In pivoting aggressively from print to local TV, Gannett Inc. and Tribune Co. are embracing a legacy media model that could be headed for the same audience fragmentation and economic dislocation as the newspaper businesses they are trying to escape.
As detailed here yesterday, the two iconic publishing brands have announced parallel, billion-plus acquisitions that will boost their local broadcast holdings at the same time they reduce their exposure to the fraying newspaper empires on which both companies were built. Going further, Tribune is seeking buyers for some or all of a publishing portfolio that includes such prominent brands as the Chicago Tribune and the Los Angeles Times.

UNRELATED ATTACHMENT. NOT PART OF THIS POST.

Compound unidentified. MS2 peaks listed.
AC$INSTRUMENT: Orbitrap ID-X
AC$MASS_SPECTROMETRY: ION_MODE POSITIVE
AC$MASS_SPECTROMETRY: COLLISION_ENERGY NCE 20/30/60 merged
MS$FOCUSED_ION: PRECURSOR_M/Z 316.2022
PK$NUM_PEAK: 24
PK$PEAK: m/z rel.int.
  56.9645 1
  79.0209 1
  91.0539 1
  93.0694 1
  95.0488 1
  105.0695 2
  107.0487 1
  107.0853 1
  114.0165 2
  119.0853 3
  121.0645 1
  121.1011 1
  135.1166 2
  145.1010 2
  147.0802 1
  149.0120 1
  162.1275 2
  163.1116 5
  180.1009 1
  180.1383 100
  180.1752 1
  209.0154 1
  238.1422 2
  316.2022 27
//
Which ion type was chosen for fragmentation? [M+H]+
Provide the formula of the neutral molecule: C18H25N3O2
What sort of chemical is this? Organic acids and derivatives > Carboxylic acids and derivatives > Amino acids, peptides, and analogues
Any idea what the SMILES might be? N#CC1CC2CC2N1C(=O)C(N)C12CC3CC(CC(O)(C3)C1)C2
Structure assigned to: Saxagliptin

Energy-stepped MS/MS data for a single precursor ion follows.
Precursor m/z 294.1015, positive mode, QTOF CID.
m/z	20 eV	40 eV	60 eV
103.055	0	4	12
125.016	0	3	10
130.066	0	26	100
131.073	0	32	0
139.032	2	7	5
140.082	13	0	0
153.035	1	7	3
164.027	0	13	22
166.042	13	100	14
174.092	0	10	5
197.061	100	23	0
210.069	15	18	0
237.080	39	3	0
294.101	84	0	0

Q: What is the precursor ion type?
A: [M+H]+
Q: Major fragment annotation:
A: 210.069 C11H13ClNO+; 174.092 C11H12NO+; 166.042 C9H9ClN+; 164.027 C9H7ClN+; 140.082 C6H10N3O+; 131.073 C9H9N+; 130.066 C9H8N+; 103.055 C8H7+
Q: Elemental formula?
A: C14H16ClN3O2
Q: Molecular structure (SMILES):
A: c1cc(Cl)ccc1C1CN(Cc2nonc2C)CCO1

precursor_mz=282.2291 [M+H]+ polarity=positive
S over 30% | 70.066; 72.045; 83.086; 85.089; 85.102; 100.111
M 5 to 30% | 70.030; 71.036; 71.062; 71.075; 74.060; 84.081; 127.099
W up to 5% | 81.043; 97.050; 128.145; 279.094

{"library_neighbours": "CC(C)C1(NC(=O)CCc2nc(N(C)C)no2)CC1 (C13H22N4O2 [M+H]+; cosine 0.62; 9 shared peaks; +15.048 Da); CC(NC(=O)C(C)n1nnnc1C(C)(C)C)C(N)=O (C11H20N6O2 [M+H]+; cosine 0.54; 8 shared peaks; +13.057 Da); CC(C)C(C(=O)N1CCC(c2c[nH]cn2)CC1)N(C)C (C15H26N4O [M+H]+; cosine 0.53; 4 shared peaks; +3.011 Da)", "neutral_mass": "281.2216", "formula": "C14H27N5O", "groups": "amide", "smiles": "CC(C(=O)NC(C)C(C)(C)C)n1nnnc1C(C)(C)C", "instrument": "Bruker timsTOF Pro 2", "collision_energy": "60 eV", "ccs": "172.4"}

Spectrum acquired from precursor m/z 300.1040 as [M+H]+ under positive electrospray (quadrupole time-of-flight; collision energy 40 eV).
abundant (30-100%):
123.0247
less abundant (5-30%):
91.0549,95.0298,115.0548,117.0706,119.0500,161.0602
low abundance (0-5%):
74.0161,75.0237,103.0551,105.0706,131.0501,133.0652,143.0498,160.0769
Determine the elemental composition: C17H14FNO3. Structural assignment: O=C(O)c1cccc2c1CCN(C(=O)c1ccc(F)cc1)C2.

The long-time newspaper publishers can’t be blamed for being attracted to broadcasting. Television generated a record $49.7 billion in local and national advertising sales in 2012, while newspaper advertising revenues – which have been sliding relentlessly for seven years – ended 2012 at less than half the all-time high of $49.4 billion hit in 2005.
Though the transactions planned by Gannett and Tribune clearly reflect their confidence in the continued health of broadcasting, a look at the collapse of the once-indomitable newspaper business suggests that TV, in due course, could suffer a similar fate. We’ll review the accumulating evidence in a moment. First, here is a quick review of what happened to newspapers:...
Via Jeff Domansky